As some lab members find care, tough love, and guidance in the practise of tarot reading, we thought it could be a fun experiment to try out a tarot session a Lab community. We wanted to use the icons, stories and guiding words as inspirations and ways of relating to our desires and thoughts about leaving 2021 behind and entering 2022.
In Mid-December 2021, the Lab gathered for a Tarot reading led by Co-Head of Lab Marissa Cohn. The spread was catered to match the prompt, providing us a card for: where we are coming from; where we are going; what is difficult for us; what makes sense; and our ultimate goal.
In the text below, Marisa is sharing some of her thoughts from the tarot reading for the lab. Read along if you also feel curios about how we related the reading and what will take up space in ETHOS in 2022.
The deck: New deck by illustrator Elizabeth Haidle. Tarot for all Ages.
1. Where we are coming from: The 7 of wands.
The 7 represents a moment of maturation that comes from sifting and sorting, in this case related to the way we work with the lab’s energies. The figure of the swan is building a nest out of tender green reeds, being selective of which to choose, while maybe wary of others. This speaks to our desire to work with a metaphor of nesting in how we care for those in our community through the collective work of sharing support and ideas with each other. And also to our muddling through methods metaphor, which focuses not on mastery but on sifting and sorting and leaving behind as well as carrying forward. The snake might represent the still unconscious ways we seek comfort in the methods we know, avoiding epistemological troubles we would rather leave behind, that none the less shape our understanding of our selves and our own approaches. We only know what works by dealing with the dragons, monsters, mistakes, we have encountered in the past.
2. Where we are going: Steward of cups.
The steward is one who is charged with a mission not quite of their own making, out of a sense of duty to others, in this case a duty to carry forward the emotional well-being of those in their charge. The cups represents emotional life and well being. The message to the lab could be that it is not yet done stewarding an attention to emotional labor as a feminist practice of building solidarity in the vulnerabilities, risks, and precarity of our academic work. Our work creating a space that can be a refuge is not yet done.
3. What is difficult for us: Emperor.
The emperor represents a strength that comes from a sense of responsibility over a known domain. It takes power to protect and oversee a domain like a lab. It takes an awareness of power relations to understand how commitments intersect with the ability to act and make change. Where the lab maybe could grow is in knowing not only our vulnerabilities but our strengths. And to not let a feminist stance get in the way of seeing our roles in institutional hierarchies as well. We might find difficult knowing how to spend our energies if we keep hidden from ourselves the ways the lab creates and maintains power as it cultivates solidarity and a space for shared vulnerability within the institution.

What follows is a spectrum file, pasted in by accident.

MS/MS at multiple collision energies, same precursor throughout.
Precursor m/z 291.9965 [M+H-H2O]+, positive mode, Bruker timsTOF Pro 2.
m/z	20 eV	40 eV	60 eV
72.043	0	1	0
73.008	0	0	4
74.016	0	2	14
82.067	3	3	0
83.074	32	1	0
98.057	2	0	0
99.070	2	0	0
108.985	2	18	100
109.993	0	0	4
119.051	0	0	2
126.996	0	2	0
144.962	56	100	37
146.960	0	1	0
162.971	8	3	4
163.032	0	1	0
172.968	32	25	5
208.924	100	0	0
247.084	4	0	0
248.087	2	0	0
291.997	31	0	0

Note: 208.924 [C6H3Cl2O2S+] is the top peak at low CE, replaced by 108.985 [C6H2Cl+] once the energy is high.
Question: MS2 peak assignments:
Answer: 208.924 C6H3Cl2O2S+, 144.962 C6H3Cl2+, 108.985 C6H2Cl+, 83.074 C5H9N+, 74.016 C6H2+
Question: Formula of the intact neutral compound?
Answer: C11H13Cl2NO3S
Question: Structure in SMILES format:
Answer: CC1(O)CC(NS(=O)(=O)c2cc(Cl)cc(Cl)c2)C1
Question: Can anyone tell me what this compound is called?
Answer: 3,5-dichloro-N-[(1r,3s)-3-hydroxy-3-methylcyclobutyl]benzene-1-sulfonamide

4. What makes sense: Steward of swords.
It appears the lab is comfortable most when acting in response to our surroundings. We have learned through the years how to react creatively to the problems that arise in the current university, the shifting requests, strategies, policies, restrictions. It has come to make a lot of sense to wait and respond, to be opportunistic, creative, experimental, with what comes our way. We take on our own troubles and stay with them, often turning them into counter-spells or into empirical curiosity. We are overworked, well let’s think about cultures of overwork and how we come to know them. Here in the card there are two windows our steward leaps over, one with a plant – the cultivating work of making sure life can grow here – and the wolf – the trickster who keeps us mulling over that which does not quite fit or work.
5. Our ultimate goal: 2 of wands.
Returning to the wands and the sorting and sifting, this reading suggests that what we need most now is not to stay only with questioning and mulling, always focusing on the complexities and nuances of every choice, but to find a more fundamental way of making sense of the lab’s actitivities. One way to do this is through the simple question of what is mature, already blooming, in the lab, and what is still tender, new, and needing of pruning and care? Perhaps noting what has already matured over the lab’s years as a community can help us to celebrate and also grasp our power, whereas what is still growing is where we can place our finite creative energies.